Essays on Expectations-Driven Business Cycles
The standard one-sector real business cycle (RBC, henceforth) model with a constant returns-to-scale technology and perfectly competitive markets and driven solely by news shocks about productivity cannot generate expectations-driven business cycles, i.e., a joint expansion in output, consumption, investment, and hours worked in response to good news about the future.
Our objective is to find the most parsimonious departure from the standard one-sector RBC model able to generate qualitatively and quantitatively realistic business cycle fluctuations driven solely by news shocks about various fundamentals that have high potential in explaining the business cycle volatility.
In chapter 2, we analyze news shocks about productivity. First, we address Eusepi's (2009) analytical finding that a one-sector RBC model may exhibit positive co-movement between consumption and investment when the equilibrium wage-hours locus is positively-sloped and steeper than the household's labor supply curve. First, we show (numerically) that this condition does not imply expectations-driven business cycles will emerge in Eusepi's model, as a positive news shock about future productivity improvement leads to an aggregate recession in which output, consumption, investment, and hours worked all fall in the announcement period. Further, we show that investment adjustment costs may be the element that a one-sector RBC model is missing in order to deliver both qualitatively and quantitatively realistic cyclical fluctuations.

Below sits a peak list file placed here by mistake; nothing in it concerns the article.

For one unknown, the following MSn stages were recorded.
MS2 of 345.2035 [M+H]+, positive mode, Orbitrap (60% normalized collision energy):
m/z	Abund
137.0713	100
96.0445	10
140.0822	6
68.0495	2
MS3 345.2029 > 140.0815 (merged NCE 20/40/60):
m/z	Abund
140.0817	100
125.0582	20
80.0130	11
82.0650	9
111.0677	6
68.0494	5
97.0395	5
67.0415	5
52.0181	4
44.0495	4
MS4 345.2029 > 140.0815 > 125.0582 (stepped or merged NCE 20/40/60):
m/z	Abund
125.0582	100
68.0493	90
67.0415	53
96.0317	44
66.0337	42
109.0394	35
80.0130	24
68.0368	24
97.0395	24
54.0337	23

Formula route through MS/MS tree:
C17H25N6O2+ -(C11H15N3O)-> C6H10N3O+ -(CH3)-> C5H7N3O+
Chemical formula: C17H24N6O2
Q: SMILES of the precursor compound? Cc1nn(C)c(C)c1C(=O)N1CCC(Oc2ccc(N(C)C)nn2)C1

In Chapter 3, we address the importance of news shocks about aggregate demand, such as a preference shock, that may affect the household's marginal utility of consumption. We show that a one-sector RBC model with (i) mild increasing returns-to-scale and (ii) variable capital utilization driven solely by news about preferences can generate qualitatively and quantitatively realistic aggregate fluctuations. In our model economy output, consumption, investment, and hours worked co-move only if the equilibrium wage-hours locus is positively-sloped and its slope is steeper than the slope of the labor supply curve.
In Chapter 4, we address news about income tax rates. We analyze an otherwise standard RBC model, enriched with (i) variable capital utilization and (ii) investment adjustment costs. This framework allows us to isolate the effects of news about labor and capital income tax rates. We find that good news about labor income tax rates cannot generate expectations-driven business cycles, while good news about capital income tax rates can. We calibrate the model to match the observed facts for the U.S economy and simulate a version driven solely by news about capital income tax rates. The model generates not only qualitatively, but also quantitatively realistic cyclical fluctuations.